. . . is born.

He's beautiful.  I am bald.

He’s beautiful. I am bald.


Cell phone 5 4 15 robot 102

So, Penelope Trunk has written something bizarro and cruel about someone of note who recently died.  I’m not going to link to it, but I’ll link to this article about it. And I’ll also link to a post I wrote about her back in 2012.  At that time, I decided that she was (and apparently still is) a very effective controversy-generating machine.  She had recently written about some purported domestic abuse and posted a picture of a big bruise on her naked body.  I said:

 As I said, I can’t know how much of what Penelope writes is true, whether that picture is real, whether she’s asking for help or not.  Certainly, a blog post is not the most direct method of asking for help.  If she isn’t asking for help, what is she doing?  Creating drama?  Driving blog traffic? Performance art? Trying to turn the world against her boyfriend, while at the same time becoming a martyr?  Or is the whole thing a massive fiction?

You may agree with Penelope in this instance.  She may be right! (Though it doesn’t seem so.)  But it would be a mistake to rely on her as a truth-teller.  She wants you to read her blog, link to it, retweet her, let your outrage at her on on her behalf lend a bit of motive force to her wheels. Getting the facts right is not job one, or even job ten.  She would appreciate me blogging about her.

Just an update:

1.  Today is the due date of Baby #2, but he is disinclined to appear. This page will be my courtyard easel.  There might be something on FB as well.

2. Overestimated Books has a Twitter account, but with no content at the moment.  Follow it at some point if you like! https://twitter.com/overestbooks


What does it mean when you don’t like something that everyone else likes?

The book in question is Leaving the Atocha Station by Ben Lerner, a 2011 novel from Coffeehouse Press.  I was given this as a Christmas present (which I very much appreciate, gift-giver, if you read this), and I read it mostly on the train on my way to and from work during the worst winter of my time in Boston.

It’s hard for a literary novel to be better-reviewed than this one.  The back cover is a list of blurbs from a murderer’s row of luminaries (Jonathan Franzen) and reviewers from all the places that you would really like to give your book the seal of approval (the New Yorker, the New York Review of Books, NPR).  The favorable pull-quotes are so numerous that they spill over onto the first five full pages of the interior.  (The title is borrowed from a John Ashbery poem, and Ashbery himself gives it the thumbs-up.) Leaving the Atocha Station won the Believer Award in 2011.  In short, everyone of any significance liked it or loved it.  Which is all very strange, because it is (or I found it to be) flawed on a number of levels.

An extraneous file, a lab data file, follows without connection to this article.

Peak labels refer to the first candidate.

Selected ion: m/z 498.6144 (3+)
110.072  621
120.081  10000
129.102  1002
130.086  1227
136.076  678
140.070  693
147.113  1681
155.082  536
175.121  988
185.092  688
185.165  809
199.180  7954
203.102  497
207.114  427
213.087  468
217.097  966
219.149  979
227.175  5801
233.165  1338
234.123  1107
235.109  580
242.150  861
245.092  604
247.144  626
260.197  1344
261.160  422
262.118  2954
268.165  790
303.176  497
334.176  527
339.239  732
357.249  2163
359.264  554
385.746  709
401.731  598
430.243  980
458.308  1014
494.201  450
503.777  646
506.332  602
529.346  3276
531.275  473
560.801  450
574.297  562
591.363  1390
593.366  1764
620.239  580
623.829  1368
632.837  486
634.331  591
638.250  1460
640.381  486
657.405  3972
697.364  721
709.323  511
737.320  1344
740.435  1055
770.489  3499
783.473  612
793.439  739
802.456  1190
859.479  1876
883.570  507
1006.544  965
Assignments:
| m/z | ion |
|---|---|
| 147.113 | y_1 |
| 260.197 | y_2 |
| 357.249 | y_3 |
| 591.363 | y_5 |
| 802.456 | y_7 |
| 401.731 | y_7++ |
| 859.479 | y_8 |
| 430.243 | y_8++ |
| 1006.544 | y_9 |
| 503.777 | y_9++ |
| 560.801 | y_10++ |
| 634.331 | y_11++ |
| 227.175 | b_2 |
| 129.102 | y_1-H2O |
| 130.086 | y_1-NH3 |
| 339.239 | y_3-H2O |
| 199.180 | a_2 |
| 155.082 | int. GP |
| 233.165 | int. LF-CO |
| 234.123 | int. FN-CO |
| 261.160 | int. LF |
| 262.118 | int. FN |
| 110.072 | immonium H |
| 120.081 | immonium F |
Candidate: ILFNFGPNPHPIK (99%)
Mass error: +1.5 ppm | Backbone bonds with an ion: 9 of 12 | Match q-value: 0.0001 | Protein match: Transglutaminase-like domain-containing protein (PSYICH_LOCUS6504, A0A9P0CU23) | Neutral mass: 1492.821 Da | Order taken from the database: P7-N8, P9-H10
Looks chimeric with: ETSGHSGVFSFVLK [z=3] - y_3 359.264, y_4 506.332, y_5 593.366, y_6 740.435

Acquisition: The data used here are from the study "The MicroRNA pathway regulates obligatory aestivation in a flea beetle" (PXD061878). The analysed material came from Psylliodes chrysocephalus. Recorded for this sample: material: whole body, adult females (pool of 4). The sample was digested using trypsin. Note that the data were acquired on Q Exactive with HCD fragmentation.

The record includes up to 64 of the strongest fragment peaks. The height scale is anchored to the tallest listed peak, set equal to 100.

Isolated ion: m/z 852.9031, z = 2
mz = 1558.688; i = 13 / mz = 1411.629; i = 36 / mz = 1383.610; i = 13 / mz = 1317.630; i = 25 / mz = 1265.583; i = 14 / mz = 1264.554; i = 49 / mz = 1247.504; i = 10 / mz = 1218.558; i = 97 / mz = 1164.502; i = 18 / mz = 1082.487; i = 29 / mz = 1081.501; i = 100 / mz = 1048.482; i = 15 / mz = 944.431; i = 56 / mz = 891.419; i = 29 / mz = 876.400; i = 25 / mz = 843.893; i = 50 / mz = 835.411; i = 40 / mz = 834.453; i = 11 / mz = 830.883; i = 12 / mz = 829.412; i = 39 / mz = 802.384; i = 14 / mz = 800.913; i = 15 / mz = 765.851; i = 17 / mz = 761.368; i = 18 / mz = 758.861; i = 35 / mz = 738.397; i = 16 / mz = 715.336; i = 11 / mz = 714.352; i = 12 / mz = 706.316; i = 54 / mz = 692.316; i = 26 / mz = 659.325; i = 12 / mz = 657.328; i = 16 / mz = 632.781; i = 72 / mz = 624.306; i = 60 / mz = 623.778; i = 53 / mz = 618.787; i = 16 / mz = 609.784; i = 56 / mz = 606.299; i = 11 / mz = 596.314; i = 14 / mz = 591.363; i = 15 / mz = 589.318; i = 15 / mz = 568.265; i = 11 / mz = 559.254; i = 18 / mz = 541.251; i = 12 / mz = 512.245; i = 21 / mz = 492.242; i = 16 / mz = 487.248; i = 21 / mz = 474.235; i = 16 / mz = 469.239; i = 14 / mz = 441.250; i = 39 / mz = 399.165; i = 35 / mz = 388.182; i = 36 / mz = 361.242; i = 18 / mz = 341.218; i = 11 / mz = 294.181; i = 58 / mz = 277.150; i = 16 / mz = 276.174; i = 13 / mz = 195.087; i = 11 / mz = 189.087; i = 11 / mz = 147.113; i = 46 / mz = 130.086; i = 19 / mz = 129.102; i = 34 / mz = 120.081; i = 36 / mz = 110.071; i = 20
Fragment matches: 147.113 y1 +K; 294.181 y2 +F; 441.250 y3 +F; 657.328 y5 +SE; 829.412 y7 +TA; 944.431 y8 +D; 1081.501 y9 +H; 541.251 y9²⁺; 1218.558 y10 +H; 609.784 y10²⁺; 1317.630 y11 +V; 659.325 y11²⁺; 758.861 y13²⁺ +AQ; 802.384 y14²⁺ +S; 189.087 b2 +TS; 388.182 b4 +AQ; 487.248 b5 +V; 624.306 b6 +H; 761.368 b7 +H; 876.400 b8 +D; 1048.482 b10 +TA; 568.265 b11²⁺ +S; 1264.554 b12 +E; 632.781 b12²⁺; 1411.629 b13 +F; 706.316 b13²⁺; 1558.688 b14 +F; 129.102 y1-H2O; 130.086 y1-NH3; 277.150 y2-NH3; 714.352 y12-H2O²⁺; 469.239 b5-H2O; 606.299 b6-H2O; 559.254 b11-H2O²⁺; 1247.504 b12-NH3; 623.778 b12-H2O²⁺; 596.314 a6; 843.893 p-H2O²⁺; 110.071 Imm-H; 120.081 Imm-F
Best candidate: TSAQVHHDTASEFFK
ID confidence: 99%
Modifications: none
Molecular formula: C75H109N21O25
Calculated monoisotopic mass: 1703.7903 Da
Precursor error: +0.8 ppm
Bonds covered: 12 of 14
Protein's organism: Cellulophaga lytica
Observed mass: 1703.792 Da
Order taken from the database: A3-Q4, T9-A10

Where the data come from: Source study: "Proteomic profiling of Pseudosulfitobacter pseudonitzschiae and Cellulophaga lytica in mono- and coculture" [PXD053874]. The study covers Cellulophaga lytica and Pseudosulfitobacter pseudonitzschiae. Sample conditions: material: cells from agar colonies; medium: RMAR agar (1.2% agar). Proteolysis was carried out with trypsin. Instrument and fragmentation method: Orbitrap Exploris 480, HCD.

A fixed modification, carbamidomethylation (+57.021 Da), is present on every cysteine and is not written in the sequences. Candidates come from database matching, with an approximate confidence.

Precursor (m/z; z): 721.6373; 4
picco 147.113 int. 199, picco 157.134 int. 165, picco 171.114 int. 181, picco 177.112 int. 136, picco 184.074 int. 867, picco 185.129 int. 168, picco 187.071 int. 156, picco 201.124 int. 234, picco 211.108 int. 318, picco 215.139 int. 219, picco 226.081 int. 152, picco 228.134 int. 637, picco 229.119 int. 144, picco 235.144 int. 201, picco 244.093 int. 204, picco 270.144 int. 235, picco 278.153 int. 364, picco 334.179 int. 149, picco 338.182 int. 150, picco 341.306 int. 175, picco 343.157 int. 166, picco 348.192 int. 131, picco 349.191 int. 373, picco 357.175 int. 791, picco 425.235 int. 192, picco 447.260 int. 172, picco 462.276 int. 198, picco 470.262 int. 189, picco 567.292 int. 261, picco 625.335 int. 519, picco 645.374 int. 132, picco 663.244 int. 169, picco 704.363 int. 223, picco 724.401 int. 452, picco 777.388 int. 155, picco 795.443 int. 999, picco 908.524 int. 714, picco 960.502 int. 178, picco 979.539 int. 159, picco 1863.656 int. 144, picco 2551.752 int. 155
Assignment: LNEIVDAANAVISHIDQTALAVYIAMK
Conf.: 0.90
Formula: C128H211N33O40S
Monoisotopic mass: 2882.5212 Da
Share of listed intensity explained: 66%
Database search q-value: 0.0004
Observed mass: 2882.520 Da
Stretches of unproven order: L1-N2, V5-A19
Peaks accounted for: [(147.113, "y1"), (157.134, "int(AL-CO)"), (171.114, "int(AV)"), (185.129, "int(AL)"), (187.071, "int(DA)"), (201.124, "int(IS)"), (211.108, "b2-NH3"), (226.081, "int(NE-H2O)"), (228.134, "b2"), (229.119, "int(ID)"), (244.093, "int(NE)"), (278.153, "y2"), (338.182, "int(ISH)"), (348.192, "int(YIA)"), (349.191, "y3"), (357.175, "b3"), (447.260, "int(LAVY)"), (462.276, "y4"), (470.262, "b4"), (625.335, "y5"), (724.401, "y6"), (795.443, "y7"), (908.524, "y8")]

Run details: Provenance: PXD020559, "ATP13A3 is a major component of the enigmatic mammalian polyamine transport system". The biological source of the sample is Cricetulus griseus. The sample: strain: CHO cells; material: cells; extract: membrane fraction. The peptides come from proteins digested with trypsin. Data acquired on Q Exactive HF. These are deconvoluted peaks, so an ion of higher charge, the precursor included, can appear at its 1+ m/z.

Adam Gordon is a young poet who has snagged a prestigious fellowship for a year in Madrid, which he spends avoiding the other fellows in the program, smoking hash, visiting museums, and generally not working on the large poetry project that he is supposedly in Spain to complete.  During the year, he has two lovely Spanish girlfriends, the second of which appreciates his poetry enough to translate it in to Spanish (she is a translator) and arrange for it to be published and read.

So, what flaws?  Lerner seems dedicated to defeating any sort of character arc for Adam.  Forget learning or changing; Adam barely participates.  He spends most of his energy obsessing about what the people around him must be thinking about him, assuming that they don’t take him seriously either as a person or a poet, which in turn causes him to act childish or irrational.  The book’s central event, the terrorist bombing of the Atocha train station, not far from Adam’s apartment in Madrid, mostly causes him to fret that the girl he likes isn’t paying attention to him.

It could be interesting, or even funny, for a central character to be absurdly self-absorbed, but Lerner seems complicit in protecting Adam from any kind of disruption of his inner funk. He behaves badly with no consequence.  Adam lies repeatedly about his mother being gravely ill or having died in order to generate sympathy or to excuse some social awkwardness; when this is discovered, the people around him seem to have no reaction.  When his first Spanish girlfriend breaks up with him, he takes her on an absurdly expensive date using his parents’ credit card — supposedly a grave offense but we never hear a word about it again.  He abandons one girlfriend in a strange city (admittedly not his fault, since he gets lost) and abruptly changes plans on another, again on an out-of-town trip, but neither appear to hold it against him.  This non-reaction is a puzzle, a blank that the reader wants to fill with something.  What do these people think about him?